This necklace is late 15th-16th century, made of filigreed and granulated gold with cloisonné enamel. While this was made by Nasrid craftsmen, the inscription is Latin- “Hail Mary, full of Grace” meaning it would have been made for a Christian. The medallion is 7.6 x 0.5 cm, the lotus bud is 8.4 x 5.2 x 0.5 cm with the largest of the cylinder beads 4.8 x 1.7 cm and the smallest 2.5 x 1.3 cm. It is currently in the Metropolitan Museum of Art.
This is a locket from a sword belt, made of gilded copper alloy, with granulation and cloisonné enamel. Thought to have been made between 1492-1550, it has a meaningless Arabic inscription. Most likely this was a trophy made from the “Reconquista” of Spain. It has a height of 7.3 cm, width of 14.6 cm and depth of 1.4 cm. The item is currently in the Victoria & Albert Museum.
The Survival of Nasrid Granada during the Reconquest by Marcel Abou-Assaly. Via Medievalists.net.
Moorish Spain by Richard Fletcher. Via Google Books.
The Art of Islamic Spain by Patricia, Countess Jellicoe. Via Saudi Aramco World.
The Muslims of Valencia in the Age of Fernando and Isabel by Mark D. Meyerson. Via Google Books.
Muqarnas edited by Gulru Necipoglu. Via Google Books.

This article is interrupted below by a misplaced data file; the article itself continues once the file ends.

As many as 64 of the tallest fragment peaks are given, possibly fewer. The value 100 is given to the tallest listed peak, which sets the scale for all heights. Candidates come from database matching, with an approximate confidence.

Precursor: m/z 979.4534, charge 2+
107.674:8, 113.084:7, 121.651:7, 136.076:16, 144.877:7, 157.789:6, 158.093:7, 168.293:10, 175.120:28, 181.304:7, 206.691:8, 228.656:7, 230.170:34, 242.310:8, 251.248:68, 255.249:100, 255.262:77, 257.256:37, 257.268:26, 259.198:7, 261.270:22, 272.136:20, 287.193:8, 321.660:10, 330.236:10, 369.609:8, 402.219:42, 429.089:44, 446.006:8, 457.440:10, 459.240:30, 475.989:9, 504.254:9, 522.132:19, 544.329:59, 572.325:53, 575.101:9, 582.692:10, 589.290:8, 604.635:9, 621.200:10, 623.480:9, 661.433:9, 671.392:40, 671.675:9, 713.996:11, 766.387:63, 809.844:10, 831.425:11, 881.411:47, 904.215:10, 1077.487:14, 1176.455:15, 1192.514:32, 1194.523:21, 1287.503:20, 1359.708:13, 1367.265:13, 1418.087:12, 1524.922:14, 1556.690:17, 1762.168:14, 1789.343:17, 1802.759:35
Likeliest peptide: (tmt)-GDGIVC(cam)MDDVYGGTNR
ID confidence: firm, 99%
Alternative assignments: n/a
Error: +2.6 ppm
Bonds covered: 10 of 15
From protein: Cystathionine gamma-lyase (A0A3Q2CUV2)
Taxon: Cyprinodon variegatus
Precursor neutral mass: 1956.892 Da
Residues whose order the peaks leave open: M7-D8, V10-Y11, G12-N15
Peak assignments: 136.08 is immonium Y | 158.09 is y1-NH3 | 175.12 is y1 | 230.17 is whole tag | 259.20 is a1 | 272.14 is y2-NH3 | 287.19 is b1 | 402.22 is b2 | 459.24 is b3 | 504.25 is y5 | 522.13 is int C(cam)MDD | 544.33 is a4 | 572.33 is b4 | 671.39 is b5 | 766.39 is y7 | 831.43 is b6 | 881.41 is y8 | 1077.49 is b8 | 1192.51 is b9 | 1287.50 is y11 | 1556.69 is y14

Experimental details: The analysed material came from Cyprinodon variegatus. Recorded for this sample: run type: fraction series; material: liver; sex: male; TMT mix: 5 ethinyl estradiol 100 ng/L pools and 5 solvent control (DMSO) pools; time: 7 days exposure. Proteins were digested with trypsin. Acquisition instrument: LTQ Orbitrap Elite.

The Nasrid dynasty ruled the kingdom of Granada, the last of the Muslim kingdoms of Spain or the Al-Andalus. The jewel in the Nasrid crown is, of course, the Alhambra, but other items remain to be studied and enjoyed.
This is a silk textile, 102 x 36.3 cm in a lampas weave. Very similar to a tiraz band, there is black kufic script, which translates as “beatitude” while in the small cartouches, in nakshi script, reads “good luck and prosperity”. Currently in the Metropolitan Museum of Art.
This is a wool carpet, woven in the first half of the 15th century and is 3.10 x 1.69 m. Also found in the Metropolitan Museum of Art.
This is a curving x-frame chair, 100 x 68.5 x 48cm. Made from hardwood, with silver and bone inlaid in geometric floral patterns and stars. The leather has been replaced though. Sold at Christies for £385,250 or $627,187.
If interested, this site shows how to make an x-frame chair.